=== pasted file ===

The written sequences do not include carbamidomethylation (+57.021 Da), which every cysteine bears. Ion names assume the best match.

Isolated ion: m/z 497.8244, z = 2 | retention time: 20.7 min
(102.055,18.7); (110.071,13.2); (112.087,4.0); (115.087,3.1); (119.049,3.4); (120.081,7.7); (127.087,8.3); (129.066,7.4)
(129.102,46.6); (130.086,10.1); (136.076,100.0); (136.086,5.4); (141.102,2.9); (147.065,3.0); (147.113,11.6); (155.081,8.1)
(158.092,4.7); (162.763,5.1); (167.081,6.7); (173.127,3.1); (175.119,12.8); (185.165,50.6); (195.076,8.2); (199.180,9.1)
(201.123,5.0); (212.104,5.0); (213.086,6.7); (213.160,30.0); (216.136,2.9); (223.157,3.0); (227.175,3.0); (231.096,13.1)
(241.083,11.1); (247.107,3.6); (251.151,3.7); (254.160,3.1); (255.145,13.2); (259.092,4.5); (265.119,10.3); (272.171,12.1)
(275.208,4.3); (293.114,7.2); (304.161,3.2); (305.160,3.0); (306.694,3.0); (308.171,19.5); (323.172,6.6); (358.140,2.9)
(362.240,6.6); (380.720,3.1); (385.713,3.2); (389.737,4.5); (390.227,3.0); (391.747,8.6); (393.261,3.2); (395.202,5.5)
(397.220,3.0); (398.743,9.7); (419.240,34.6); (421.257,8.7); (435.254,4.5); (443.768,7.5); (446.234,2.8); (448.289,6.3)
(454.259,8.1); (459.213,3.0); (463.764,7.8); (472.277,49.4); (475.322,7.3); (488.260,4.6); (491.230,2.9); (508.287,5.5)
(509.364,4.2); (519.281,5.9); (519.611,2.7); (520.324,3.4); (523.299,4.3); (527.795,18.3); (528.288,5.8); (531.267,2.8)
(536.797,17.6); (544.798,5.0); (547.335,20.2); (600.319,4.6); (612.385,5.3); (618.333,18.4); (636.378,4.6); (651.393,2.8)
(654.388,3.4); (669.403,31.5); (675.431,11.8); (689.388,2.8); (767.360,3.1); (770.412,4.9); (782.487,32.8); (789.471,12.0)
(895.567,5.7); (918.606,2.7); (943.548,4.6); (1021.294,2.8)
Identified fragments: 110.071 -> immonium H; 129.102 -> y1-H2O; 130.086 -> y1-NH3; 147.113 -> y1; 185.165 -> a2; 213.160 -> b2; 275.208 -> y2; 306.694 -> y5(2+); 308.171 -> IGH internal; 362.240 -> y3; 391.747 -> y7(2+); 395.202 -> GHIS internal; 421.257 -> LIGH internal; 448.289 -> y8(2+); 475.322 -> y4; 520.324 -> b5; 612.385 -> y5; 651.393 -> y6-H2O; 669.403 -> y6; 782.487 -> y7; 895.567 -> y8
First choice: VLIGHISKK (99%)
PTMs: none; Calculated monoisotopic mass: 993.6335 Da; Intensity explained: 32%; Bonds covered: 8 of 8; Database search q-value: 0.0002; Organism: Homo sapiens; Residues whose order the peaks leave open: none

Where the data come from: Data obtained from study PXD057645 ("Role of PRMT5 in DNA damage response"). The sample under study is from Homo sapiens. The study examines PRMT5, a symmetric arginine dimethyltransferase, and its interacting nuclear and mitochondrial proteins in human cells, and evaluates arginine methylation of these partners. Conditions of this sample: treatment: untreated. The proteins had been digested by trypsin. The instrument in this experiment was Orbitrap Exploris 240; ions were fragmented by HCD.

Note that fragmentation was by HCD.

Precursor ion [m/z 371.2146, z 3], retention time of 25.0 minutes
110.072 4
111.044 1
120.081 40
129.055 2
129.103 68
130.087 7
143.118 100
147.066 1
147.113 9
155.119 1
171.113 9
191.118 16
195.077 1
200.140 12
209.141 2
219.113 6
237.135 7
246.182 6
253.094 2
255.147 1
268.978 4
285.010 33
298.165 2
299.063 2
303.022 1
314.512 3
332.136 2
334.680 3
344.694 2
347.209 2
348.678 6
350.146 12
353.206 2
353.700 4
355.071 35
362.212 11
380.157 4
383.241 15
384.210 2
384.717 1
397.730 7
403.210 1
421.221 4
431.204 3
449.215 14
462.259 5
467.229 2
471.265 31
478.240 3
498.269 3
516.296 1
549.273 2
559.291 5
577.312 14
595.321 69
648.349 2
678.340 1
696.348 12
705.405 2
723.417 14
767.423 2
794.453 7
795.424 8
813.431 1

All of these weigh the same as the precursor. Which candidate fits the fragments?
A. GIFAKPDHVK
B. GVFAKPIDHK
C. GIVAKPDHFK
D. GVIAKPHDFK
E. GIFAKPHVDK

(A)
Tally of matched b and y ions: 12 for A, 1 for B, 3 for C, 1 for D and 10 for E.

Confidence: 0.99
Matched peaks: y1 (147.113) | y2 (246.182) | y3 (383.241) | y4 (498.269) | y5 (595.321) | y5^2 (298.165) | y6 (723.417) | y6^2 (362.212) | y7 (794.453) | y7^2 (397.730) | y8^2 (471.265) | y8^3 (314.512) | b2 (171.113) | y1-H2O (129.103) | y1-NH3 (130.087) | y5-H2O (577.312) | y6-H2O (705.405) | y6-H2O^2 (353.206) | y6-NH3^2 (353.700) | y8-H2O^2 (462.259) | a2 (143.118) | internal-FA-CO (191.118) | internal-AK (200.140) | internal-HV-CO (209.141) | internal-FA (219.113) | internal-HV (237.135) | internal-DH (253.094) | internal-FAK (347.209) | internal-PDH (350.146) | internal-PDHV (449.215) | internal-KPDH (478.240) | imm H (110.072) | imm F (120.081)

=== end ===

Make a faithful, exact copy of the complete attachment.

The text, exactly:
The written sequences do not include carbamidomethylation (+57.021 Da), which every cysteine bears. Ion names assume the best match.

Isolated ion: m/z 497.8244, z = 2 | retention time: 20.7 min
(102.055,18.7); (110.071,13.2); (112.087,4.0); (115.087,3.1); (119.049,3.4); (120.081,7.7); (127.087,8.3); (129.066,7.4)
(129.102,46.6); (130.086,10.1); (136.076,100.0); (136.086,5.4); (141.102,2.9); (147.065,3.0); (147.113,11.6); (155.081,8.1)
(158.092,4.7); (162.763,5.1); (167.081,6.7); (173.127,3.1); (175.119,12.8); (185.165,50.6); (195.076,8.2); (199.180,9.1)
(201.123,5.0); (212.104,5.0); (213.086,6.7); (213.160,30.0); (216.136,2.9); (223.157,3.0); (227.175,3.0); (231.096,13.1)
(241.083,11.1); (247.107,3.6); (251.151,3.7); (254.160,3.1); (255.145,13.2); (259.092,4.5); (265.119,10.3); (272.171,12.1)
(275.208,4.3); (293.114,7.2); (304.161,3.2); (305.160,3.0); (306.694,3.0); (308.171,19.5); (323.172,6.6); (358.140,2.9)
(362.240,6.6); (380.720,3.1); (385.713,3.2); (389.737,4.5); (390.227,3.0); (391.747,8.6); (393.261,3.2); (395.202,5.5)
(397.220,3.0); (398.743,9.7); (419.240,34.6); (421.257,8.7); (435.254,4.5); (443.768,7.5); (446.234,2.8); (448.289,6.3)
(454.259,8.1); (459.213,3.0); (463.764,7.8); (472.277,49.4); (475.322,7.3); (488.260,4.6); (491.230,2.9); (508.287,5.5)
(509.364,4.2); (519.281,5.9); (519.611,2.7); (520.324,3.4); (523.299,4.3); (527.795,18.3); (528.288,5.8); (531.267,2.8)
(536.797,17.6); (544.798,5.0); (547.335,20.2); (600.319,4.6); (612.385,5.3); (618.333,18.4); (636.378,4.6); (651.393,2.8)
(654.388,3.4); (669.403,31.5); (675.431,11.8); (689.388,2.8); (767.360,3.1); (770.412,4.9); (782.487,32.8); (789.471,12.0)
(895.567,5.7); (918.606,2.7); (943.548,4.6); (1021.294,2.8)
Identified fragments: 110.071 -> immonium H; 129.102 -> y1-H2O; 130.086 -> y1-NH3; 147.113 -> y1; 185.165 -> a2; 213.160 -> b2; 275.208 -> y2; 306.694 -> y5(2+); 308.171 -> IGH internal; 362.240 -> y3; 391.747 -> y7(2+); 395.202 -> GHIS internal; 421.257 -> LIGH internal; 448.289 -> y8(2+); 475.322 -> y4; 520.324 -> b5; 612.385 -> y5; 651.393 -> y6-H2O; 669.403 -> y6; 782.487 -> y7; 895.567 -> y8
First choice: VLIGHISKK (99%)
PTMs: none; Calculated monoisotopic mass: 993.6335 Da; Intensity explained: 32%; Bonds covered: 8 of 8; Database search q-value: 0.0002; Organism: Homo sapiens; Residues whose order the peaks leave open: none

Where the data come from: Data obtained from study PXD057645 ("Role of PRMT5 in DNA damage response"). The sample under study is from Homo sapiens. The study examines PRMT5, a symmetric arginine dimethyltransferase, and its interacting nuclear and mitochondrial proteins in human cells, and evaluates arginine methylation of these partners. Conditions of this sample: treatment: untreated. The proteins had been digested by trypsin. The instrument in this experiment was Orbitrap Exploris 240; ions were fragmented by HCD.

Note that fragmentation was by HCD.

Precursor ion [m/z 371.2146, z 3], retention time of 25.0 minutes
110.072 4
111.044 1
120.081 40
129.055 2
129.103 68
130.087 7
143.118 100
147.066 1
147.113 9
155.119 1
171.113 9
191.118 16
195.077 1
200.140 12
209.141 2
219.113 6
237.135 7
246.182 6
253.094 2
255.147 1
268.978 4
285.010 33
298.165 2
299.063 2
303.022 1
314.512 3
332.136 2
334.680 3
344.694 2
347.209 2
348.678 6
350.146 12
353.206 2
353.700 4
355.071 35
362.212 11
380.157 4
383.241 15
384.210 2
384.717 1
397.730 7
403.210 1
421.221 4
431.204 3
449.215 14
462.259 5
467.229 2
471.265 31
478.240 3
498.269 3
516.296 1
549.273 2
559.291 5
577.312 14
595.321 69
648.349 2
678.340 1
696.348 12
705.405 2
723.417 14
767.423 2
794.453 7
795.424 8
813.431 1

All of these weigh the same as the precursor. Which candidate fits the fragments?
A. GIFAKPDHVK
B. GVFAKPIDHK
C. GIVAKPDHFK
D. GVIAKPHDFK
E. GIFAKPHVDK

(A)
Tally of matched b and y ions: 12 for A, 1 for B, 3 for C, 1 for D and 10 for E.

Confidence: 0.99
Matched peaks: y1 (147.113) | y2 (246.182) | y3 (383.241) | y4 (498.269) | y5 (595.321) | y5^2 (298.165) | y6 (723.417) | y6^2 (362.212) | y7 (794.453) | y7^2 (397.730) | y8^2 (471.265) | y8^3 (314.512) | b2 (171.113) | y1-H2O (129.103) | y1-NH3 (130.087) | y5-H2O (577.312) | y6-H2O (705.405) | y6-H2O^2 (353.206) | y6-NH3^2 (353.700) | y8-H2O^2 (462.259) | a2 (143.118) | internal-FA-CO (191.118) | internal-AK (200.140) | internal-HV-CO (209.141) | internal-FA (219.113) | internal-HV (237.135) | internal-DH (253.094) | internal-FAK (347.209) | internal-PDH (350.146) | internal-PDHV (449.215) | internal-KPDH (478.240) | imm H (110.072) | imm F (120.081)